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Inversion: A Caution, Warning: Not all matrices can be inverted. Recall that the inverse of a regular number is its reciprocal, so 4/3 is the inverse of 3/4, 2 is the inverse of 1/2, and so forth. But there is no inverse for 0, because you cannot flip 0/1 to get 1/0 (since division by zero doesn't work). For similar reasons (which you may or may not encounter in later studies), some matrices cannot be inverted. Given a matrix A, the inverse A^{–1} (if said inverse matrix in fact exists) can be multiplied on either side of A to get the identity. That is, AA^{–1} = A^{–1}A = I. Keeping in mind the rules for matrix multiplication, this says that A must have the same number of rows and columns; that is, A must be square. (Otherwise, the multiplication wouldn't work.) If the matrix isn't square, it cannot have a (properly twosided) inverse. However, while all invertible matrices are square, not all square matrices are invertible.
Always be careful of the order in which you multiply matrices. For instance, if you are given B and C and asked to solve the matrix equation AB = C for A, you would need to cancel off B. To do this, you would have to multiply B^{–1} on B; that is, you would have to multiply on the right: AB = C
The side on which you multiply
will depend upon the exercise. Take the time to get this right. There is only one "word problem" sort of exercise that I can think of that uses matrices and their inverses, and it involves coding and decoding.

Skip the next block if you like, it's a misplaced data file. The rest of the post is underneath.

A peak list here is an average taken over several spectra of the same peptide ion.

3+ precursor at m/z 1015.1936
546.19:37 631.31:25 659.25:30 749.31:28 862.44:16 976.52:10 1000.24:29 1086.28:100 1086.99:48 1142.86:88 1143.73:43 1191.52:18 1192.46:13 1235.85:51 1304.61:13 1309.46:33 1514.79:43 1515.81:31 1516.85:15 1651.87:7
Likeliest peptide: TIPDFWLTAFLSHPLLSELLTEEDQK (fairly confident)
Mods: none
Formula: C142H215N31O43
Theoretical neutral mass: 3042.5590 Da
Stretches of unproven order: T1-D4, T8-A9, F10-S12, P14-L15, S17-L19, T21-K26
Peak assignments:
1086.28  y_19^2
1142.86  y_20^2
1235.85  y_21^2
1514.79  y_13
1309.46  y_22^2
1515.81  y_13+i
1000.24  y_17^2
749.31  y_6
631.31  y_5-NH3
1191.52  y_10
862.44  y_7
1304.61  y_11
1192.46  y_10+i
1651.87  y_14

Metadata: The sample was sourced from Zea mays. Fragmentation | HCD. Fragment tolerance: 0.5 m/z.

Translate the coded message:
To do the decoding, I have to undo the matrix multiplication. To undo the multiplication, I need to multiply by the inverse of the encoding matrix. So my first step is to invert the coding matrix: So the inverse matrix is: My correspondent converted letters to numbers, and then entered those numbers into a matrix C. He then multiplied by this matrix by the encoding matrix A, and sent me the message matrix M. Since the encoding was done by multiplying C on the left, then I know the encoding equation was: AC = M To reverse the encoding, I need to multiply by A^{–1} on the left: A^{–1}AC
= A^{–1}M
This gives me: At this point, the solution is a simple matter of doing the numbertoletter correspondence:
T H E L A W I S A N A ... (You can complete the decoding to view the original quotation.) A better "code" could be constructed by shifting the letters first, adding some value to each letter's coded result, using a larger invertible matrix, etc, etc. The above example is fairly simplistic, and is intended only to show you the general methodology. << Previous Top  1  2  Return to Index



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